Rock Island Ecological Services Office
Midwest Region


PALLID STURGEON RECOVERY

Scaphirynchus alba

Background Information

The Pallid Sturgeon (Scaphirynchus alba) was listed as an endangered species on September 6, 1990. It inhabits the Missouri River and and the Mississippi River below the mouth of the Missouri. Little is known of the basic biology, life history and habitat utilization of this species which makes conservation difficult at best. Furthermore, it makes Section 7 compliance frustrating for the Service, states and Federal action agencies working on the river.

Although wide ranging, catch records for the pallid sturgeon are extremely rare. The species hybridizes with the shovelnose sturgeon (S. platyrynchus ), making identification difficult. A recent genetics study has conclusively separated the pallid and shovelnose sturgeon from the Alabama sturgeon (S. suttkusi) but was inconclusive in separating the pallid from the shovelnose. The degree of difference in mitochondrial DNA haplotypes in these two species suggest that they only recently diverged, about 33,000 years ago.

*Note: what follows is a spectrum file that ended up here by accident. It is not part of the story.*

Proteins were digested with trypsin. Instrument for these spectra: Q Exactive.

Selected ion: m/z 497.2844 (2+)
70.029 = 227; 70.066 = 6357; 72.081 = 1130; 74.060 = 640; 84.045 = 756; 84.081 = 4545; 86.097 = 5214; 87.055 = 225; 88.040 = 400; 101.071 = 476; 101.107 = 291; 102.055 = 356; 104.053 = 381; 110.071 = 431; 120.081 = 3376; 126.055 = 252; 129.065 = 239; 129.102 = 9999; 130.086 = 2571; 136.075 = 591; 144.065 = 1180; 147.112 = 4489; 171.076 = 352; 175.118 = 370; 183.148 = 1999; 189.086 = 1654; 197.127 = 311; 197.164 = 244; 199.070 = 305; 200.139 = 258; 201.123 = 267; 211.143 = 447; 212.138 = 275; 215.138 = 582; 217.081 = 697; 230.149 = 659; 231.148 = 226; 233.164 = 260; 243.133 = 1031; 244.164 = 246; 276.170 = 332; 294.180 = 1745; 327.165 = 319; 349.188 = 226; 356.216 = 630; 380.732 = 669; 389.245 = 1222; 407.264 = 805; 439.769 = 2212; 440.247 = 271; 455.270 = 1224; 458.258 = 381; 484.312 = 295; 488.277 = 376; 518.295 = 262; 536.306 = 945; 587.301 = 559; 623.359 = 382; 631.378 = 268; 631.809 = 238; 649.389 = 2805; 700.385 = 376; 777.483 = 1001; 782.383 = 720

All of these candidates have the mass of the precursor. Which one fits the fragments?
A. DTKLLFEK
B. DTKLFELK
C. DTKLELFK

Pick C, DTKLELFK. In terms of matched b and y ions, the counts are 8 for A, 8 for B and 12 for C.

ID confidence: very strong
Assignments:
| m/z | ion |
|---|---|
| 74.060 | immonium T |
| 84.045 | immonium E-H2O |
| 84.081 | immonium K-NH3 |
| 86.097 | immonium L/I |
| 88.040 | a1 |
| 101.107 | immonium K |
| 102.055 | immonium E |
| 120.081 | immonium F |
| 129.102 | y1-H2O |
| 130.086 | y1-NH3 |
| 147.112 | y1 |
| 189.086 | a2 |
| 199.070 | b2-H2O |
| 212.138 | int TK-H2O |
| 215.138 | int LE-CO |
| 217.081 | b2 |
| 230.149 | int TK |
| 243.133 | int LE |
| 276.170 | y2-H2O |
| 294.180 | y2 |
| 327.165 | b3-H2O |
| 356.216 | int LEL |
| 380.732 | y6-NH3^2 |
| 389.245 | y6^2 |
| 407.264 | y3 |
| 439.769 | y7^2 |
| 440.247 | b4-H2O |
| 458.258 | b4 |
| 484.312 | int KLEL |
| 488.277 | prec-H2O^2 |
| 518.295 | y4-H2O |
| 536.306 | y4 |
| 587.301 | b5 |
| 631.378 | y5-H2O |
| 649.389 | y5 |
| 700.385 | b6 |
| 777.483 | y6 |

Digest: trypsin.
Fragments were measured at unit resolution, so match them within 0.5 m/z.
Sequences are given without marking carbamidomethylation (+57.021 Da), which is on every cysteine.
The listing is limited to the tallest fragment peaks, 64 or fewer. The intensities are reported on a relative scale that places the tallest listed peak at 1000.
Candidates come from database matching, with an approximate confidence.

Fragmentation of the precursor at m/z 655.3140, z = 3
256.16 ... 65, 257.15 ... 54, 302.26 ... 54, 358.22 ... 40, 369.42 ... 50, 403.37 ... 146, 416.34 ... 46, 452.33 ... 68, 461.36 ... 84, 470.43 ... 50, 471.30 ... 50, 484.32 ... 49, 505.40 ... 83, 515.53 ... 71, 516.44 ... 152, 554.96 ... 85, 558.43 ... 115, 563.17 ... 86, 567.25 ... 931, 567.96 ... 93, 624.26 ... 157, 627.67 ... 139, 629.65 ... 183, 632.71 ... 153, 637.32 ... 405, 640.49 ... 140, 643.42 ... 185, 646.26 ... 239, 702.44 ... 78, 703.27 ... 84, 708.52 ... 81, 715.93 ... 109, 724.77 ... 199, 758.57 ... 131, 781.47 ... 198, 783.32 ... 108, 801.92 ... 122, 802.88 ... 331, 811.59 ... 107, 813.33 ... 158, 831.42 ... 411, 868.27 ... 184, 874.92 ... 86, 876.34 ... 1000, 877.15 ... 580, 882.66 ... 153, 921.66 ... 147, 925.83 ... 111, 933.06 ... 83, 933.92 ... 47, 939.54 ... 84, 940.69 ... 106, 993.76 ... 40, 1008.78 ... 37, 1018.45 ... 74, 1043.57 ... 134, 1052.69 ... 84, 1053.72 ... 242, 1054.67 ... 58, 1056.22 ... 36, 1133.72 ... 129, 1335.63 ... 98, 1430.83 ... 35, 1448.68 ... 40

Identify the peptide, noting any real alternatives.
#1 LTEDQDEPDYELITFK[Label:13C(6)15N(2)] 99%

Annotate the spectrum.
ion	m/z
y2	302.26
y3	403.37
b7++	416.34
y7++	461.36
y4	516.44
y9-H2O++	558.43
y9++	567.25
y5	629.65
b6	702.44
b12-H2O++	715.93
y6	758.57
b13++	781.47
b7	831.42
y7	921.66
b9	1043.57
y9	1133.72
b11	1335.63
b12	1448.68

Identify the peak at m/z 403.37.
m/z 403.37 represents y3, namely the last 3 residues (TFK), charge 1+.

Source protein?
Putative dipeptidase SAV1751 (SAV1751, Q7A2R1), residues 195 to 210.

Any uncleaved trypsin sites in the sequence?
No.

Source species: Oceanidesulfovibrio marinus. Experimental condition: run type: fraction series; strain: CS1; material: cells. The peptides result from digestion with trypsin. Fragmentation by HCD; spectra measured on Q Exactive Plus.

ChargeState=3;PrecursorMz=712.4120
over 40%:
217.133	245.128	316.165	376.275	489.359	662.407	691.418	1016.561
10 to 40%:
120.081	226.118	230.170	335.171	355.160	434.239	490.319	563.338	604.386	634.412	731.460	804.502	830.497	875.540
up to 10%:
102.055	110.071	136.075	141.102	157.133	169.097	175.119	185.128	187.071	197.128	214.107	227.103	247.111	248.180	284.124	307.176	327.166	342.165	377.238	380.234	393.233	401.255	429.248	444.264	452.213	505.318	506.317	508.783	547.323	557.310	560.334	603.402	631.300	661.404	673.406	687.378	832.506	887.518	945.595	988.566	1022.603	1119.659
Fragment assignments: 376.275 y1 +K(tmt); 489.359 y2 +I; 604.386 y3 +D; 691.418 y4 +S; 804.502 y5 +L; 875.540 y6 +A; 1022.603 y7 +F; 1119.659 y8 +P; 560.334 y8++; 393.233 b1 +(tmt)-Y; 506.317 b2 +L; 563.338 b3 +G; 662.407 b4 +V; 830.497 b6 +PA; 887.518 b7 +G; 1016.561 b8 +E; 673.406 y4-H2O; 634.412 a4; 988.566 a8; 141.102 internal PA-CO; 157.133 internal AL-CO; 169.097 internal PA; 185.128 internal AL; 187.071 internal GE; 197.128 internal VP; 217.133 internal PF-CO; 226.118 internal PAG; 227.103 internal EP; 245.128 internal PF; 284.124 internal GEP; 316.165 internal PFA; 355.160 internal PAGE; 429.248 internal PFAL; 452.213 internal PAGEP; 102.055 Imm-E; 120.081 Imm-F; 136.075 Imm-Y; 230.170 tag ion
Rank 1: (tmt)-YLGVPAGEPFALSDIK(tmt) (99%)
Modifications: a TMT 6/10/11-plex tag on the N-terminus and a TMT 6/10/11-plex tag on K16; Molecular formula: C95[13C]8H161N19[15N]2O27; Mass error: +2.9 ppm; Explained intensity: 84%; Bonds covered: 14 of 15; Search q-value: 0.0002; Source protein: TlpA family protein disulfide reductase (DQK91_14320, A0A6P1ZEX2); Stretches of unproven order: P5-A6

Large-scale modification of the Mississippi River for navigation system maintenance and flood control is being effected through such activities such as dredging, construction of dikes and weirs, and bank stabilization; and through Section 10 permit issuance for sand and gravel mining throughout the river. Resources at risk include valuable main channel border habitat. Commercial fishing may be affecting the species to an unknown degree.

Recovery Activities

In telemetry studies of pallid sturgeon on the Middle Mississippi River conducted by Dr. Robert Sheehan of Southern Illinois University, Carbondale, IL, a positive selection for main channel border and downstream islands tips was found and also for depositional areas between wingdams and deep holes off of wingdam tips. Sheehan speculated that between wingdam areas and downstream island tips may be used as velocity refugia and/or feeding stations. Study sturgeon were found most often in main channel habitat, however, they exhibited selection against this habitat type. Their occurrence in such habitat was not surprising considering main channel comprised approximately 65% of the available habitat in the study reach.

Last updated: July 17, 2008